Cannabinoid agonists regulate NO and cyclic AMP production in N18TG2 neuroblastoma cells, leading to the hypothesis that neuronal cyclic GMP production could be regulated by CB1 cannabinoid receptors. NO (nitric oxide)-sensitive guanylyl cyclase (GC) is a heterodimeric cytosolic protein that mediates the down-stream effects of NO. Genes of proteins in the cyclic GMP pathway (α1, α2, and β1 subunits of NO-sensitive GC and PKG1, but not PKG2) were expressed in N18TG2 cells, as was the CB1 but not the CB2 cannabinoid receptor. Stimulation of N18TG2 cells by cannabinoid agonists CP55940 and WIN55212-2 increased cyclic GMP levels in an ODQ-sensitive manner. GC-β1 in membrane fractions was increased after 5 or 20 min stimulation, and was significantly depleted in the cytosol by 1 h. The cytosolic pool of GC-β1 was replenished after 48 h of continued cannabinoid drug treatment. Translocation of GC-β1 from the cytosol was blocked by the CB1 antagonist rimonabant (SR141716) and by the Gi/o inactivator pertussis toxin, indicating that the CB1 receptor and Gi/o proteins are required for translocation. Long-term treatment with rimonabant or pertussis toxin reduced the amount of GC-β1 in the cytosolic pool. We conclude that CB1 receptors stimulate cyclic GMP production and that intracellular translocation of GC from cytosol to the membranes is intrinsic to the mechanism and may be a tonically active or endocannabinoid-regulated process.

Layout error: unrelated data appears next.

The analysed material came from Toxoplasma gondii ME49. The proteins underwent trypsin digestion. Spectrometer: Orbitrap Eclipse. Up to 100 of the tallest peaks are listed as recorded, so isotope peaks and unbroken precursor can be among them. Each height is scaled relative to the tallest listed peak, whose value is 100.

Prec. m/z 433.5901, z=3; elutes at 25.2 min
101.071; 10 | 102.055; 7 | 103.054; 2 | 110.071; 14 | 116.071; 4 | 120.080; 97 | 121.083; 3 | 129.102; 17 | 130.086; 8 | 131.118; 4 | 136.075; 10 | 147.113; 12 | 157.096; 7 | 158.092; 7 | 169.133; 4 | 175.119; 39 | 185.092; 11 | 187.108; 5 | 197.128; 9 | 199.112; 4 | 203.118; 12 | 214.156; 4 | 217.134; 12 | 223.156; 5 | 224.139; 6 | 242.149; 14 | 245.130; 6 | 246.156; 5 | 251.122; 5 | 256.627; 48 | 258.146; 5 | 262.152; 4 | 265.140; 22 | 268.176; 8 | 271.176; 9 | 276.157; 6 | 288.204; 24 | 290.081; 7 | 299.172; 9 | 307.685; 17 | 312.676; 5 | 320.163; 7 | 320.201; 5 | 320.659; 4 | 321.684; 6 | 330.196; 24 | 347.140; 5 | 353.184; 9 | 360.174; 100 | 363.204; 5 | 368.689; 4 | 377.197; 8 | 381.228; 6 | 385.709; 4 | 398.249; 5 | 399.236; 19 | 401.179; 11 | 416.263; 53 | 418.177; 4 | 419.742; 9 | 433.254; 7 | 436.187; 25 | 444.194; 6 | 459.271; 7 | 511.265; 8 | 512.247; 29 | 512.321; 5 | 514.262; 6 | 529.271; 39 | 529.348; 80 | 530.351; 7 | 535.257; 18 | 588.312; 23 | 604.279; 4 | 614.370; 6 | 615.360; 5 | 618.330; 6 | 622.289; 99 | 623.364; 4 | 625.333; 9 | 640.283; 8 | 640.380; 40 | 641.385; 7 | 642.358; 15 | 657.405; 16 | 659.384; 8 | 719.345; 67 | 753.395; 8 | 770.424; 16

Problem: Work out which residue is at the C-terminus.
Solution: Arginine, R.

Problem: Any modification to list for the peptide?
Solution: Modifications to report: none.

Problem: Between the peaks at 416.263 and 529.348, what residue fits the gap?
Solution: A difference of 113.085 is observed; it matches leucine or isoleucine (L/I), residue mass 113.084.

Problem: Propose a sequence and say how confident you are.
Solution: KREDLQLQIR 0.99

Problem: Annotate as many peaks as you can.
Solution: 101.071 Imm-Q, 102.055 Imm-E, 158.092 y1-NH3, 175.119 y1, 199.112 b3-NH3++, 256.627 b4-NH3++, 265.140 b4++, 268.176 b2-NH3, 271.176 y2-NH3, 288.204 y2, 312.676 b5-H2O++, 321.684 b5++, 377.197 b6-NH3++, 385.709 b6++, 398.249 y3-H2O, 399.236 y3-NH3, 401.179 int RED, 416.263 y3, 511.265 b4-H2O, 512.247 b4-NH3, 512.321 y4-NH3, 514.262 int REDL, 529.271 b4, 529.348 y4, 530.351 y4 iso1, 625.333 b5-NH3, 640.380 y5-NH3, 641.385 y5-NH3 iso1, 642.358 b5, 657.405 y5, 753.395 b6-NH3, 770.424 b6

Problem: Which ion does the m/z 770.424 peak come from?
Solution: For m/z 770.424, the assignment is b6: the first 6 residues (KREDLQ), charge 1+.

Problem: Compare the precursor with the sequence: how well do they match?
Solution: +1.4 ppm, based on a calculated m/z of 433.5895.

All Science Journal Classification (ASJC) codes
- Cellular and Molecular Neuroscience